29 November 2022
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A US government expert panel said Tuesday it no longer recommends a daily dose of aspirin to reduce the risk of heart attack and stroke in people aged 60 and over.

People aged 40-59 who are at a higher risk of developing
cardiovascular disease but have no history of it, should consult with their
doctor and make an individual decision on whether to start taking the medicine.

The statement was a major reversal in the US medical field,
where taking aspirin daily is a widespread practice. The medication thins
blood, helping prevent blood clots and reduce the risk of heart attack or
stroke.

Since 2016, the Preventive Services Task Force, a government
medical expert panel, has recommended a daily dose of aspirin for people in
their 50s who have a 10 percent or greater risk of having a heart attack or
stroke in the next 10 years.

The panel also said at the time that for at-risk people in
their 60s, the decision to take aspirin should be an individual one.

But for several years, studies have questioned those
recommendations.

On Tuesday, experts said that aspirin’s benefits were not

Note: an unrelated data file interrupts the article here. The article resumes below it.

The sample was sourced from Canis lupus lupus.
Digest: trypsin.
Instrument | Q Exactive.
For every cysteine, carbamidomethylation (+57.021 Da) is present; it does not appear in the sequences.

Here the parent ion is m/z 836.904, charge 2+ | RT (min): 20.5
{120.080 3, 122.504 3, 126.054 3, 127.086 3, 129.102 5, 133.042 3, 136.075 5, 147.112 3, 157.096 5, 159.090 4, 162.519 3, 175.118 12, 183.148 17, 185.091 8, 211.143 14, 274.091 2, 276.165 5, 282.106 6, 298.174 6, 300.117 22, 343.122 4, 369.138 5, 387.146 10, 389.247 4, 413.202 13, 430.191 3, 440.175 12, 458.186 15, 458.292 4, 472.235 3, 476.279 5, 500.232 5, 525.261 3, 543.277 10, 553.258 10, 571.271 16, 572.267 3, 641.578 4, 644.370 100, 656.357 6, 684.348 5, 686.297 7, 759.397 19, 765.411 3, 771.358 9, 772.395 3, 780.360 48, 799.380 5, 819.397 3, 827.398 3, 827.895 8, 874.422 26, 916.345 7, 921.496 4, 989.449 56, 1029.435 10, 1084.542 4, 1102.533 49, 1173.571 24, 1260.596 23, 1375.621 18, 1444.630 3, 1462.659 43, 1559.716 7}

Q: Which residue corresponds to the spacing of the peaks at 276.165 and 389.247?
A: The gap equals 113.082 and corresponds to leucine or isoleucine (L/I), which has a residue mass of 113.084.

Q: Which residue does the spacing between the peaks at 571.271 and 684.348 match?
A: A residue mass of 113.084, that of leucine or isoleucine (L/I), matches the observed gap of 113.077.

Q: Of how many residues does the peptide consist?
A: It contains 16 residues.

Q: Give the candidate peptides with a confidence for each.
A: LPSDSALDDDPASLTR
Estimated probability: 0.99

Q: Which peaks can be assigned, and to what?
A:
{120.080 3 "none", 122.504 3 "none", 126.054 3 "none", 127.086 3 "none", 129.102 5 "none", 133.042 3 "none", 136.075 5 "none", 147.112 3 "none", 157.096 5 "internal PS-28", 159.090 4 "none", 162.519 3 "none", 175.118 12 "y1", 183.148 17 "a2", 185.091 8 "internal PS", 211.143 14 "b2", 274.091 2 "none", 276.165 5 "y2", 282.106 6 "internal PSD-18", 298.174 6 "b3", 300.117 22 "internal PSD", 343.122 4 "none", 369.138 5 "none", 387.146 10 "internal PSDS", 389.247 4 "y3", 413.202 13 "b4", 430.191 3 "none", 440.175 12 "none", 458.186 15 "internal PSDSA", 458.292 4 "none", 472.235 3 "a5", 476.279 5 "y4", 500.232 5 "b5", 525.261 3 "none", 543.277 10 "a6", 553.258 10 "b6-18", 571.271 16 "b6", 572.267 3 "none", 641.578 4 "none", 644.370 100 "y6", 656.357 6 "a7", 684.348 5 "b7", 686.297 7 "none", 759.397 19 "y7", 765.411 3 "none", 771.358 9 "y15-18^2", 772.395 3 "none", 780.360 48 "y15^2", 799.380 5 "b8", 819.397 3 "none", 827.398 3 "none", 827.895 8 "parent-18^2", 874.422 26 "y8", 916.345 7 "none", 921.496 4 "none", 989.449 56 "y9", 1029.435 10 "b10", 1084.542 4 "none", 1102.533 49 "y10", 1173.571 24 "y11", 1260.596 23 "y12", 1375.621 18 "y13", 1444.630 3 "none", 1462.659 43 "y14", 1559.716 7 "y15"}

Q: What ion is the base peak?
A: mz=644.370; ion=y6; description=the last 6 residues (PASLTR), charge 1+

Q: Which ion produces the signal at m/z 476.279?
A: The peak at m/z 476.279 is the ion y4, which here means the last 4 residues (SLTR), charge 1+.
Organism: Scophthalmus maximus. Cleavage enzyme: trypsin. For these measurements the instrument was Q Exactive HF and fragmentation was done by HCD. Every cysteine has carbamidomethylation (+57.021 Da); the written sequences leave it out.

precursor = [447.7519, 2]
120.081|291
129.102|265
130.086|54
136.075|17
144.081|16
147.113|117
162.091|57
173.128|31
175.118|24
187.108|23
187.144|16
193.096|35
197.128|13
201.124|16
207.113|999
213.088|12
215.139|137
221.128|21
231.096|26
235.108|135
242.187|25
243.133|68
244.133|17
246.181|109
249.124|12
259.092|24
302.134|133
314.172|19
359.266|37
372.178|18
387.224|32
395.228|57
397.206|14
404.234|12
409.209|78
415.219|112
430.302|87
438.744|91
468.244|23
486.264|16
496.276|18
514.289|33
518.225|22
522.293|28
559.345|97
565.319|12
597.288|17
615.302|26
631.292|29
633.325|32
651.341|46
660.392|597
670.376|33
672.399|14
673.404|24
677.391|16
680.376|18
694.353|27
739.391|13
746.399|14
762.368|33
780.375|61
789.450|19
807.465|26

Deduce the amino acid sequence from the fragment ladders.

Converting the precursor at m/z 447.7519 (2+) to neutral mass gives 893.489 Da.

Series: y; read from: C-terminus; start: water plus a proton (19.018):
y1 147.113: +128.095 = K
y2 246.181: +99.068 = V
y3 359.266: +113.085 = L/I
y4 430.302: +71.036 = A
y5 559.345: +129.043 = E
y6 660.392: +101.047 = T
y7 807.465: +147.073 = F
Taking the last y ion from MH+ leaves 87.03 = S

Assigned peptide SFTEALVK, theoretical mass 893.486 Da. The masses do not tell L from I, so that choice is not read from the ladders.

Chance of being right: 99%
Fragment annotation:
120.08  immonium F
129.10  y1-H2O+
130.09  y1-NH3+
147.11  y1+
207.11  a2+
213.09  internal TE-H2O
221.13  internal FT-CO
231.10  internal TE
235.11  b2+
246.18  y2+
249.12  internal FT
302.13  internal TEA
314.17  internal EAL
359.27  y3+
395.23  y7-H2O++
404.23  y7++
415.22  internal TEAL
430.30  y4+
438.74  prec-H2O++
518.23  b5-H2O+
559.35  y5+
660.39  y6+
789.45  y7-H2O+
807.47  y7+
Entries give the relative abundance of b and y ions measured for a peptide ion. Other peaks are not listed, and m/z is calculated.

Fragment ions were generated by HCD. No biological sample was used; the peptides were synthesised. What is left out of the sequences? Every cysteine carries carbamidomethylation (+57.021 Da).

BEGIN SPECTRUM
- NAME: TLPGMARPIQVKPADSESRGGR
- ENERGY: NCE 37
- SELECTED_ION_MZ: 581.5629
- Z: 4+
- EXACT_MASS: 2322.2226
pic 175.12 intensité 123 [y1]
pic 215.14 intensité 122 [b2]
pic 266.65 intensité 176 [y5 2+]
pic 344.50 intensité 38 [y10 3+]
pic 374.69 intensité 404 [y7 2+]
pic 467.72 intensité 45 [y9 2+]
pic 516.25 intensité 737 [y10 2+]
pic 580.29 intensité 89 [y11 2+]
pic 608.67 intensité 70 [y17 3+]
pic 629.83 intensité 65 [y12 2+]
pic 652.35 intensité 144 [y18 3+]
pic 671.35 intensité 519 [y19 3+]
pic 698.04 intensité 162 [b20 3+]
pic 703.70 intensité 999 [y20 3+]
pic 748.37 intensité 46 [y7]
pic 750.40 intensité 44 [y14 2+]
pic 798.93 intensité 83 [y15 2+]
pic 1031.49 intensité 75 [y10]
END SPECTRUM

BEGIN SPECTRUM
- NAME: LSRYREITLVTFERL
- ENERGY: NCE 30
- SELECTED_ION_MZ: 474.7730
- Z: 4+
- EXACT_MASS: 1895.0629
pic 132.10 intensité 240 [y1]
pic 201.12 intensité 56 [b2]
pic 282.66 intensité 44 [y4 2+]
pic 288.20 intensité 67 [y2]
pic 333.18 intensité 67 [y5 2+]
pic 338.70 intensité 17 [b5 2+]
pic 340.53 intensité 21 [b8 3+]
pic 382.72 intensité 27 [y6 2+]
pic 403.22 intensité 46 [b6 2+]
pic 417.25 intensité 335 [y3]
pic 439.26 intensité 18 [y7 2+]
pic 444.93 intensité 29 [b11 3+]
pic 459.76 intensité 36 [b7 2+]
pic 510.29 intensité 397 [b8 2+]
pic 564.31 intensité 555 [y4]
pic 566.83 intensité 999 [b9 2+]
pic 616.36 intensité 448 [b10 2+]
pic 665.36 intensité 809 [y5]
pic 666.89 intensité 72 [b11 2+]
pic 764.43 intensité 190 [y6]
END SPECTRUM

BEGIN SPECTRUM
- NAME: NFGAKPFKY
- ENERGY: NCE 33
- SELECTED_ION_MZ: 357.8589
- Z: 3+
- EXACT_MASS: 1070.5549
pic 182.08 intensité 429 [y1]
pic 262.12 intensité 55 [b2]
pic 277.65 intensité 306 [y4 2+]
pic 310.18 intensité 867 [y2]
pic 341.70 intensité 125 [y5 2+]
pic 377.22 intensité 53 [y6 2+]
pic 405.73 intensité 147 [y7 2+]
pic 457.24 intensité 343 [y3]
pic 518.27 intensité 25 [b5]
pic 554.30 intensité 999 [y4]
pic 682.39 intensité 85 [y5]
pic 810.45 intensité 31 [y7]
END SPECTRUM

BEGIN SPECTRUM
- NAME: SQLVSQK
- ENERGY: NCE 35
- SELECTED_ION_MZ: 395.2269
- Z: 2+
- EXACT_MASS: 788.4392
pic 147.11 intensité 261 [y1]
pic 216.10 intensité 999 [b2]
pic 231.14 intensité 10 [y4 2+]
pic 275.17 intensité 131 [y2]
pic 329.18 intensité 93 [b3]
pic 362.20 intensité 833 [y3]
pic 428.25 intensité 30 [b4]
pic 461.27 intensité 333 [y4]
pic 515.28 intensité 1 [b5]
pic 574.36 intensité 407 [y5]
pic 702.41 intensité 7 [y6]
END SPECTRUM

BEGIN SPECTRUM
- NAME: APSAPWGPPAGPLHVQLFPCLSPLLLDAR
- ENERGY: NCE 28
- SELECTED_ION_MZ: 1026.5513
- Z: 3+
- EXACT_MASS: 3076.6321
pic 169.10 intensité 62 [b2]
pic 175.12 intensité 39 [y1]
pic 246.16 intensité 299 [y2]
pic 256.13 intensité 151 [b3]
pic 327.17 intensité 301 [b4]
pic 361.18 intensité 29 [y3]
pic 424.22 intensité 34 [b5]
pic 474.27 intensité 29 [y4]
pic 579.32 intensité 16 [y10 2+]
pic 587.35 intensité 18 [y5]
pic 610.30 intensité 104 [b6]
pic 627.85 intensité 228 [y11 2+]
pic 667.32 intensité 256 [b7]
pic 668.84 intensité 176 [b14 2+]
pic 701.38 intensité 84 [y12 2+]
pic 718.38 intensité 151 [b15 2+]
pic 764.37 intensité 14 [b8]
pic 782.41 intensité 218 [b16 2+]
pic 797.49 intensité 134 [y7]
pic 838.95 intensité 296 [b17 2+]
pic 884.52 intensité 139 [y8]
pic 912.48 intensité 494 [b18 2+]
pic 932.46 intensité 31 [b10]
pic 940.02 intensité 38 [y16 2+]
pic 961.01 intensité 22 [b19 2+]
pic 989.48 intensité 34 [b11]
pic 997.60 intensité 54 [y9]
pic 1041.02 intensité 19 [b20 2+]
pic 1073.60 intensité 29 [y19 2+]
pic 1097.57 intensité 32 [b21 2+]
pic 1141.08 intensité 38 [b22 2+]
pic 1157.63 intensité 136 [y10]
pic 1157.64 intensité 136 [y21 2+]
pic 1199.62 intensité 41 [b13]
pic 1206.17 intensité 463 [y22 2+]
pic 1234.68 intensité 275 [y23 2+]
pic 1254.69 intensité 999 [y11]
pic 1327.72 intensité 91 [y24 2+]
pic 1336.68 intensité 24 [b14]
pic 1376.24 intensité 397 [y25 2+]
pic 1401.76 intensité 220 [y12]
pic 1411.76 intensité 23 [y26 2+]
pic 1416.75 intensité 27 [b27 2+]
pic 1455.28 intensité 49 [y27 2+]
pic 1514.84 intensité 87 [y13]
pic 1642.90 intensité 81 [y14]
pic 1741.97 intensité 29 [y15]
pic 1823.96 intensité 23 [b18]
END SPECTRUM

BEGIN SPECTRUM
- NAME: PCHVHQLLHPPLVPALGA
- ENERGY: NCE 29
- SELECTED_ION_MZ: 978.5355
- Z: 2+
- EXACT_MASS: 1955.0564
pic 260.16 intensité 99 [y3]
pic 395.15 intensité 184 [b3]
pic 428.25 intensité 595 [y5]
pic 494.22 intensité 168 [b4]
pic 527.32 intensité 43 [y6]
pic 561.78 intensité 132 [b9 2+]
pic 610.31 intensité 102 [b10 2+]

enough to offset the increased risk of bleeding, especially in the brain or
intestines, in older people.

“Daily aspirin use may help prevent heart attacks and
strokes in some people, but it can also cause potentially serious harms, such
as internal bleeding,” said Task Force member John Wong. “It’s important
that people who are 40 to 59 years old and don’t have a history of heart
disease have a conversation with their clinician to decide together if starting
to take aspirin is right for them.”

These new recommendations are not yet final. They will be open
to public debate until early November.

They also do not apply to patients taking aspirin after
suffering a stroke or heart attack, the statement said.

An estimated 600,000 Americans suffer a first heart attack, and about 610,000 a first stroke.

Taking aspirin to reduce this risk of heart disease is often a spontaneous decision for many Americans. According to a 2017 study, 23 percent of adults aged 40 and over who don’t have cardiovascular disease took aspirin as a preventive measure, of whom 23 percent did so without a doctor’s recommendation.

Abdul Gh Lone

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